How Frankenfood Prevailed

A hungrier world validates Monsanto's tech-driven strategy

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The industry claims that after nearly 15 years of GM-crop use, there are no well-documented food-safety problems (a couple of critical reports challenge this assertion) and no threat to biodiversity, since traditional-seed fields and biotech crops have been shown to coexist peacefully. Some problems could arise — for instance, superweeds that have adapted traits from herbicide-resistant GM plants. But to date, biotech crops seem to mostly benefit the environment, if only by reducing pesticide use (a major source of water contamination) by about 10%. Newer genetic traits should allow plants to flourish with less water. In China and India, there are 13 million farmers cultivating biotech cotton, and in a few short years, India has become one of the world's largest exporters of it. Sales are also almost evenly split between North America and the rest of the world, but this is expected to tilt gradually in favor of global sales, especially as biotech traits — which account for a rising two-thirds of sales value — become more widely accepted. That might come sooner if recent troubles in the U.S. market — from new strains of superweeds to farmer resistance to the high price of Monsanto's next-generation corn seed — continue.

Monsanto has succeeded not just by combining a sufficiently large seed business with a muscular stock of biotech traits but also by licensing those traits to competitors. The result is a 35% market share in U.S. corn seed, according to Monsanto, with its traits embedded in 85% of all U.S. corn, allowing the firm to hitchhike on others' growth through royalties. "By licensing its traits, Monsanto leveraged an existing stock of elite germplasm held by other companies as well as the seed-marketing organization of those companies and thus reached many more farmers much more quickly," explains GianCarlo Moschini, an agricultural economist at Iowa State University. "It was a very successful strategy, at least for the short run."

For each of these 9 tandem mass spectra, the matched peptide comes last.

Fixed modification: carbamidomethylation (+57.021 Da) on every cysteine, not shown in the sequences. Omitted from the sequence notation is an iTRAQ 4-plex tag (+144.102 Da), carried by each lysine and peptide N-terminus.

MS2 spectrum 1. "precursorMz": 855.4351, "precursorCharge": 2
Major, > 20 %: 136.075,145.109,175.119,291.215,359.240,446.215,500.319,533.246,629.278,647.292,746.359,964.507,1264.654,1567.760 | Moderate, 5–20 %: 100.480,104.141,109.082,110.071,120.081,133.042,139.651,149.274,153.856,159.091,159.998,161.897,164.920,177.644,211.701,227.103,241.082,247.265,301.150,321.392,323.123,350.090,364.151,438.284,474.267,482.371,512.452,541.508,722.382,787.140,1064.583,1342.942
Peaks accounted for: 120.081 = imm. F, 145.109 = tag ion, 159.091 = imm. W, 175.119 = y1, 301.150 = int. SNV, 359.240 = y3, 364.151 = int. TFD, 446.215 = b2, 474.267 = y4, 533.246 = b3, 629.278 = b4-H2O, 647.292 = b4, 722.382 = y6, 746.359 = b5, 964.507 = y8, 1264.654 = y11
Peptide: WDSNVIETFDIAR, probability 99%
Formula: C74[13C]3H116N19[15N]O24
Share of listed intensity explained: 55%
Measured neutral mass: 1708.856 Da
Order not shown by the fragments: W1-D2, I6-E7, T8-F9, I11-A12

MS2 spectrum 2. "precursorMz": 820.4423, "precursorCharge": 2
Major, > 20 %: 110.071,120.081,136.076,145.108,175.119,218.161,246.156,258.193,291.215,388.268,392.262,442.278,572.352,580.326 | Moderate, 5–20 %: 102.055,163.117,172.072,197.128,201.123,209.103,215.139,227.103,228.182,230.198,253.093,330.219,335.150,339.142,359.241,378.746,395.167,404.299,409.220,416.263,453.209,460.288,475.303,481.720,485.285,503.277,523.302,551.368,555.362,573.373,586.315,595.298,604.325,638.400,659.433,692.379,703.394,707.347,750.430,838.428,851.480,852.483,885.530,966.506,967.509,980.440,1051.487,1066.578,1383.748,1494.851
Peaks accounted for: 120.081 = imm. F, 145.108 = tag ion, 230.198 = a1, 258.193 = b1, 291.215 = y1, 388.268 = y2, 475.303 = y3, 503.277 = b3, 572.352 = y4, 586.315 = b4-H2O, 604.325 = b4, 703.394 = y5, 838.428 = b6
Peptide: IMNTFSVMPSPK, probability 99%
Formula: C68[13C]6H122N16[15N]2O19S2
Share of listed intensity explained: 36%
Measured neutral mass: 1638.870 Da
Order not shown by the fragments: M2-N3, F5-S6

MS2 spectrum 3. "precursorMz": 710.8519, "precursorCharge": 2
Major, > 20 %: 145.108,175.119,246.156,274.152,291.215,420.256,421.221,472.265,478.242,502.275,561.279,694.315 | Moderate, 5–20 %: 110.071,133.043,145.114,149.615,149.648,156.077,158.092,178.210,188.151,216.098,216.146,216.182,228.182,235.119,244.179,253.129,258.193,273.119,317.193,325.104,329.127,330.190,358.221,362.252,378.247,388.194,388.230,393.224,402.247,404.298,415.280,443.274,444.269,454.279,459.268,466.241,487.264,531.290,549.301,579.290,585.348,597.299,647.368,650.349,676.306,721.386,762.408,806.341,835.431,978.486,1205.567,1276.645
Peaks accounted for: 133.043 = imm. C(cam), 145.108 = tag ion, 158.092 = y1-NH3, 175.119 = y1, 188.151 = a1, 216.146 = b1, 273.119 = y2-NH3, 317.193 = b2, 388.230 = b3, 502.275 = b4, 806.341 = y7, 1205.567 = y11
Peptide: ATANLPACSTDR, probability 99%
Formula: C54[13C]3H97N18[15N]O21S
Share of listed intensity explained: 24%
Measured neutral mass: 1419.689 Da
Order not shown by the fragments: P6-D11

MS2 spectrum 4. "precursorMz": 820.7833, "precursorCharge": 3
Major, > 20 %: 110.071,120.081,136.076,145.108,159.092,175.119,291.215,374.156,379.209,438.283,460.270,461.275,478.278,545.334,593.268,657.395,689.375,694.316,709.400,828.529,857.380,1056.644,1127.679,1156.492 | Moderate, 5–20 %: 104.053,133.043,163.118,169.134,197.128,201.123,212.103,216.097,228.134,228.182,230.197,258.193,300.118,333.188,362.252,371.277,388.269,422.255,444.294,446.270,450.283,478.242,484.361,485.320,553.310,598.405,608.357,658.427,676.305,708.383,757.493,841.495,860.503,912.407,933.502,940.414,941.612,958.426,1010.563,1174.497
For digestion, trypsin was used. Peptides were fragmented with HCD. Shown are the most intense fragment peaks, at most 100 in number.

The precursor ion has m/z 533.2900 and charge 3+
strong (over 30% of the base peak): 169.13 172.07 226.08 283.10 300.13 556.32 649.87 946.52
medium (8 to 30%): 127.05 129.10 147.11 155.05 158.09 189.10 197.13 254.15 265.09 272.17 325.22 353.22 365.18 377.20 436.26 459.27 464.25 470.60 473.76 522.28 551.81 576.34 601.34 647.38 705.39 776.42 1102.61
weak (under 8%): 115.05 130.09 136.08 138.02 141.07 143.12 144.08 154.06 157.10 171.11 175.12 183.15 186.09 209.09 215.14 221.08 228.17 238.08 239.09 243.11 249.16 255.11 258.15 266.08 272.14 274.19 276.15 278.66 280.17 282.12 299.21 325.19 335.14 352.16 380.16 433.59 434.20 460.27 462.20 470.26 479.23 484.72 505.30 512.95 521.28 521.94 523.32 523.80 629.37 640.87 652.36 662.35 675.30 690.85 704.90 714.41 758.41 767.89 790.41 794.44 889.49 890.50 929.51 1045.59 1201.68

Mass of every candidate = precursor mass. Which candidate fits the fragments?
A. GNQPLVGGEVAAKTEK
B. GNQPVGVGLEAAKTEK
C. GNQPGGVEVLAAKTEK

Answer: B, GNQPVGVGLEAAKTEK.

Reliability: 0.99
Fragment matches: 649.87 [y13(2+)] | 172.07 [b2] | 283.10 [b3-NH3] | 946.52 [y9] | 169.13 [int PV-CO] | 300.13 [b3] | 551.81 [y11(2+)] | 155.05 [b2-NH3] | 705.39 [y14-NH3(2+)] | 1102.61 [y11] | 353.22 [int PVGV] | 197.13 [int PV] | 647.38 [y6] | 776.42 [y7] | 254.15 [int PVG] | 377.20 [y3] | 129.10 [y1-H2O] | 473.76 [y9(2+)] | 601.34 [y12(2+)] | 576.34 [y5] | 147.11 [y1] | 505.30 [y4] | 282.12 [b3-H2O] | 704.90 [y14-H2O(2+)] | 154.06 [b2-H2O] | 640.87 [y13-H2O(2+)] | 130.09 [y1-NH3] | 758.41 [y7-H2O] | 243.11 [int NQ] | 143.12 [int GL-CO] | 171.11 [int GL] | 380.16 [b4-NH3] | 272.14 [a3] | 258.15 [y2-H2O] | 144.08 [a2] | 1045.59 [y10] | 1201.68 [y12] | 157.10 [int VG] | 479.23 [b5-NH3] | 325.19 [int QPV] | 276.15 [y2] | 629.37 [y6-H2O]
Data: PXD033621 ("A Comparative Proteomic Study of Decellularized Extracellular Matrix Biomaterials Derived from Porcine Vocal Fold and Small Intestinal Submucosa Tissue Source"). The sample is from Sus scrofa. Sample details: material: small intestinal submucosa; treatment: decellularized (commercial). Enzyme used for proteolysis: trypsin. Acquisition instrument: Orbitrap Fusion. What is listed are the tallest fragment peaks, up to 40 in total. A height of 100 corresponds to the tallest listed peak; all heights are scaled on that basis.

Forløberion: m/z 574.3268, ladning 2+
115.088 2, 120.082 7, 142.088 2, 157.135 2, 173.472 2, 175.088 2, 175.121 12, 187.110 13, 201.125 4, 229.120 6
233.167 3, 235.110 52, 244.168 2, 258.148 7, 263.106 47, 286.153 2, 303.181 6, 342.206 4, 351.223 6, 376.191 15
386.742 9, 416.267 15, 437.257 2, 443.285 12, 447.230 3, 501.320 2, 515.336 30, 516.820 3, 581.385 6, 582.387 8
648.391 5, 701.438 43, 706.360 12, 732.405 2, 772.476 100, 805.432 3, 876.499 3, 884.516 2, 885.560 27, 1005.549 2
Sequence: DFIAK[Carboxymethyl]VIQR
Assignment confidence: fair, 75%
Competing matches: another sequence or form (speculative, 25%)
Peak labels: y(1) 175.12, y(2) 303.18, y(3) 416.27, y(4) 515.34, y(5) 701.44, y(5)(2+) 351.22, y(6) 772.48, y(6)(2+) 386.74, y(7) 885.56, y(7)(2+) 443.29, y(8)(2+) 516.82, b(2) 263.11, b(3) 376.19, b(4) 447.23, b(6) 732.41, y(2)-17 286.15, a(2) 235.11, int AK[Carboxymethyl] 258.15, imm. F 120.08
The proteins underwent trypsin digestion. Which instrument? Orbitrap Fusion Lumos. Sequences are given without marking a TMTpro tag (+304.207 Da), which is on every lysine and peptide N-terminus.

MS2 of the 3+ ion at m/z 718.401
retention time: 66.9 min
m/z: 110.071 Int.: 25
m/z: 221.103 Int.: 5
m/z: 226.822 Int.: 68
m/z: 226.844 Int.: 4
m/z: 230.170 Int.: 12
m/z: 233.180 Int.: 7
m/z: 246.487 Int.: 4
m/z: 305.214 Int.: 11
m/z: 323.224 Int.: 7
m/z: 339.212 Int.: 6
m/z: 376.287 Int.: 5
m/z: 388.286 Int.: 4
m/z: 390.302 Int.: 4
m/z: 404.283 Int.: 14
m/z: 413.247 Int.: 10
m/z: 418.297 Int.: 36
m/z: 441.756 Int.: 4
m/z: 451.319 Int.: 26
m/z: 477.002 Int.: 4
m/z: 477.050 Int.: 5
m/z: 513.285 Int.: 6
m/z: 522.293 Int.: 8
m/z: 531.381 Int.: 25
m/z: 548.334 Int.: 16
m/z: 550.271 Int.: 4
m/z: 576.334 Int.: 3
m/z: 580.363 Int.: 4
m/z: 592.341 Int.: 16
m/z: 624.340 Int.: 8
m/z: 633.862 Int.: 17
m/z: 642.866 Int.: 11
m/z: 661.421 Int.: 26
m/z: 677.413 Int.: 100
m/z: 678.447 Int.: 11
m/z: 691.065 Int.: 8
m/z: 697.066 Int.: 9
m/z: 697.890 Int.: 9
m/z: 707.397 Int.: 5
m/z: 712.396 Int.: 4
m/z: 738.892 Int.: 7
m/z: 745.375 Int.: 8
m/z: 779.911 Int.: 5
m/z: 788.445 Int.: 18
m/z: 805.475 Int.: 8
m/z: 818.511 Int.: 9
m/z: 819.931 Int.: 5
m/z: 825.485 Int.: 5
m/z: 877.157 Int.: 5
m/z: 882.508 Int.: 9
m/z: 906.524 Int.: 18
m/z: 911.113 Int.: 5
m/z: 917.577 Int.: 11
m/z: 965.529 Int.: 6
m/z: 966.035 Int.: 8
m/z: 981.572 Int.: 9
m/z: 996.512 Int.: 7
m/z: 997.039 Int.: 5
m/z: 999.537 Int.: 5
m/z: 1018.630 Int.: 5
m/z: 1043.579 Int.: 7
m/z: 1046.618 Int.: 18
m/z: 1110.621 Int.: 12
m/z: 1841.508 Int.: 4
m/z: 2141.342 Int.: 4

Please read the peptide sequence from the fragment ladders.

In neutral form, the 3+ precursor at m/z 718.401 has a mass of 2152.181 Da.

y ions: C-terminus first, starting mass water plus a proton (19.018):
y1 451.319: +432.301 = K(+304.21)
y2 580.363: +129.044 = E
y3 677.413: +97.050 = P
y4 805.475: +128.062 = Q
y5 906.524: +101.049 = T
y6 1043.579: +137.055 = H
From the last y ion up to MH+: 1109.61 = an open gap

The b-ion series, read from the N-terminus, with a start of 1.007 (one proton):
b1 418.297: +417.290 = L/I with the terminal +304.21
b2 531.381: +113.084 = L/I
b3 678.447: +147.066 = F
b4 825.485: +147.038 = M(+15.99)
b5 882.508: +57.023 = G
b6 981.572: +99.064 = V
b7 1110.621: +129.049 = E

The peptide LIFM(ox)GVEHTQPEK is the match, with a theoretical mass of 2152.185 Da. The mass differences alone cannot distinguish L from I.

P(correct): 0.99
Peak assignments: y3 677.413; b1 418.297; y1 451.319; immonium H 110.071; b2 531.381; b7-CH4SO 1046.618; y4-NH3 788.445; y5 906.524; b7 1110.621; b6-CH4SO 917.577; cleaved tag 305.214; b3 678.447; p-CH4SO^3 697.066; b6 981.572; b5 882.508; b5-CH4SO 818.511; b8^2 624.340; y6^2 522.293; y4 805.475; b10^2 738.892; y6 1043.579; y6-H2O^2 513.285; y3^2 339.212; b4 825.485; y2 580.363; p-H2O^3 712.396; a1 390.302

Monsanto is trying to protect its lead with a $1 billion R&D budget in the U.S., Brazil, India and, since November, China. But Switzerland's Syngenta has a comparable budget, Pioneer Hi-Bred International is part of DuPont, and Monsanto's next-generation corn seed SmartStax includes genes from Dow AgroSciences and Germany's Bayer CropScience. These arrangements hint at the complexity of the seed industry. Competitors can become cross-licensing collaborators, even partners, as companies seek innumerable seed-and-trait permutations to help farmers boost yields.

The most significant news on this front was China's decision in November to press ahead with two nationally developed biotech crops — one for corn and the other for rice. Rice is a huge market, with about 1 billion rice farmers and their families in Asia alone. But because it's farmed mostly at subsistence levels, with seeds readily retained and used in consecutive seasons without much quality degradation, it was not a market of high interest to Monsanto. Corn, the most important animal-feed crop, is a different story, especially as meat becomes more common in the Chinese diet. There are also some 7 million small farmers already growing cotton with Monsanto traits in China, where Monsanto has held a 49% stake in the leading National Seed Group Corp. since 2001.

"They want to have their piece of the game too, and we're O.K. with that," says Monsanto's Begemann. Make no mistake: cooperation today doesn't mean Monsanto is loosening its grip. "Just give us the opportunity to compete on a level field with our products, and we'll have to win it."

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